The death toll from an air race crash has risen to nine as investigators determined that several spectators were killed on impact as a 1940s-model plane appeared to lose a piece of its tail before crashing.
National Transportation Safety Board (NTSB) officials are trying to determine what caused the pilot to lose control of the plane at the 48th Annual National Air Championship Races in Reno, Nevada, on Friday.
They were looking at amateur video clips that appeared to show a small piece of the aircraft falling to the ground before the crash. Witnesses who looked at photographs of the part said it appeared to be a "trim tab," which helps pilots keep control of the aircraft.
Reno police also provided a GPS mapping system to help investigators recreate the crash scene.
"Pictures and video appear to show a piece of the plane was coming off," NTSB spokesman Mark Rosekind said at a news conference. "A component has been recovered. We have not identified the component or if it even came from the airplane ... We are going to focus on that."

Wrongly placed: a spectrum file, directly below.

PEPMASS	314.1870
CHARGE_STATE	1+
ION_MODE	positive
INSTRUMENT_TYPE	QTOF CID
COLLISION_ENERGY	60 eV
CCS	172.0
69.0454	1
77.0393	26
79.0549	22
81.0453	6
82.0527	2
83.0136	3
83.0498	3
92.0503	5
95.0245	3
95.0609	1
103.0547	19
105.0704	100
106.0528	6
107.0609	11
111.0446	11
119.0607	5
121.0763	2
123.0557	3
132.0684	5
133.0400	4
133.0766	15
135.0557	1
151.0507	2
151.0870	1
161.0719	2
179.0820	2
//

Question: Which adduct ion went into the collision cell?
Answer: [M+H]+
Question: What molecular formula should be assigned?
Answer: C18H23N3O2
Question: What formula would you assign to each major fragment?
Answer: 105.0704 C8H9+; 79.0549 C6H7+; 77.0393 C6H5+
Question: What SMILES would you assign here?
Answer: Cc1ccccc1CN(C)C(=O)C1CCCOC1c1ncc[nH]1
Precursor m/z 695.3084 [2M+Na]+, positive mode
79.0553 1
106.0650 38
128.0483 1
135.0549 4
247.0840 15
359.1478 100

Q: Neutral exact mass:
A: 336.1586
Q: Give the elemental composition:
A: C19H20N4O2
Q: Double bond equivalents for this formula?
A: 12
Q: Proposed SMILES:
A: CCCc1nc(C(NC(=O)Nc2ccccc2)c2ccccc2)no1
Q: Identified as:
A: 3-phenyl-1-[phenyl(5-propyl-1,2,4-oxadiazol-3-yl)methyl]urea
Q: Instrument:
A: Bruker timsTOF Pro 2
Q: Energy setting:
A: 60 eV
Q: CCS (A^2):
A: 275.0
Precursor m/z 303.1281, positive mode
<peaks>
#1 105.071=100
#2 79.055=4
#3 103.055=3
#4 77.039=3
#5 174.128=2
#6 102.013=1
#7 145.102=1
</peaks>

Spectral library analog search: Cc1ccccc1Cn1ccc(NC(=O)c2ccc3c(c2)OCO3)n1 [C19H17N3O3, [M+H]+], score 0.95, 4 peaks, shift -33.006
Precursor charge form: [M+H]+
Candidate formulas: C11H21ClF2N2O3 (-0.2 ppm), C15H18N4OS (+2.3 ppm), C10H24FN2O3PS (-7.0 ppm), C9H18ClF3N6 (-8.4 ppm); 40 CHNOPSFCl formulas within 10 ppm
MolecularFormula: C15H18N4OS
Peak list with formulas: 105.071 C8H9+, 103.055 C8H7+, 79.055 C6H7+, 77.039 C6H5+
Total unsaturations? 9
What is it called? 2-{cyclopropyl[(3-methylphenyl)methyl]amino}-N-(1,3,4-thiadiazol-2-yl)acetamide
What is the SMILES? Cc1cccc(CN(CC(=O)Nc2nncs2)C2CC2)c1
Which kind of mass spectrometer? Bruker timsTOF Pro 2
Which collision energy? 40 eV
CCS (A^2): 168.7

Seven people were killed at the site when pilot Jimmy Leeward slammed the sleek silver fighter plane, which was dubbed "The Galloping Ghost" in the 1940s, into a box seat area in front of the grandstand.
Leeward, a 74-year-old veteran racer and Hollywood stunt pilot, was among the dead.
A total of 54 other people were transported to area hospitals, where two died of their injuries.